CRANKSHAFT- using the mill instead of lathe

by John

My first attempt at making a crankshaft for the triple expansion steam engine involved turning the workpiece between centres.

It worked in a fashion, but only at 200rpm.  At that speed, not  great finish.  And frankly it was scary and hairy!

Then I discovered that I had made a 3mm mistake in the position of the middle big end bearing, so it all had to be done again.


The first method of making the crankshaft. Slow, not a great finish, and fairly hairy, despite the 2 tonne lathe.

So today, with some new steel, I decided to use the vertical mill instead of lathe. Actually, I turned the cylinder to size on the lathe, after drilling the centres on the mill. I tried to turn the big ends on the lathe, (eccentric turning, using counterweights this time) but I was still not happy with the result from the intermittent turning.
So I tried a different method, using the vertical mill, and rotary table, set up as in the photos.


Setup on the vertical mill. The rotary table was turned by hand… rather tedious. The 8mm end mill was run at 1600 rpm, taking off 0.5mm on each revolution. A slow process, but it felt safe, and the finish was excellent.


The rotary table setup.


Only 10mm of material remains, for the big end bearing. Before excavating the material for the next 2 big ends, I will glue (Loctite) blocks into the gaps to provide support. The mains will be turned or milled last. I might still finish the bearings on the lathe. Not yet decided. Watch this space,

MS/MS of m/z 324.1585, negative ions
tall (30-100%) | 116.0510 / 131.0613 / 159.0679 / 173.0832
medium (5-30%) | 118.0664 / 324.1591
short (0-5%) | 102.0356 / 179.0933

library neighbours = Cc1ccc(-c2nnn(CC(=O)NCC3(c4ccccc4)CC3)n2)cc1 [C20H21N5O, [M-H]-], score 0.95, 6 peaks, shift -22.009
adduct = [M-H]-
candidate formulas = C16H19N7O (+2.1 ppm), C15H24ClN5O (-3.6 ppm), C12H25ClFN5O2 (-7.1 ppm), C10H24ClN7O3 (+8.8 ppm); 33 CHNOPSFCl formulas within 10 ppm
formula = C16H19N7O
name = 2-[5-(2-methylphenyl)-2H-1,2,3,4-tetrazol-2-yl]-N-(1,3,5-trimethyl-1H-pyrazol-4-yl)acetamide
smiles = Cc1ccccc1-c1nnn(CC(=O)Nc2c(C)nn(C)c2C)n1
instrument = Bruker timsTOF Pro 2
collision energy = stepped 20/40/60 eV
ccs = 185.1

After my initial problems with making the crankshaft, I asked and obtained advice from my Model Engineering Club colleagues. That resulted in the decision to machine the big ends first (thanks Stuart) and counterweight the turning when doing offset turning (thanks Malcolm). Also thanks to Peter V, for double checking my measurements this time, and jollying me along.

Still a lot to go to finish the crankshaft, but I can see that this method will work.  I might motorise the rotary table before I start any more of the 8 remaining bearings.

p.s. 7 December 2019 (4+ years later)  I did eventually motorise the rotary table, with a stepper motor, and it is CNC controlled, along with the XYZ axes on the mill, by Mach 3.   The triple expansion engine has been running on steam for over a year, and is virtually finished except for some optional small fittings (like cylinder waste drains, builder’s label).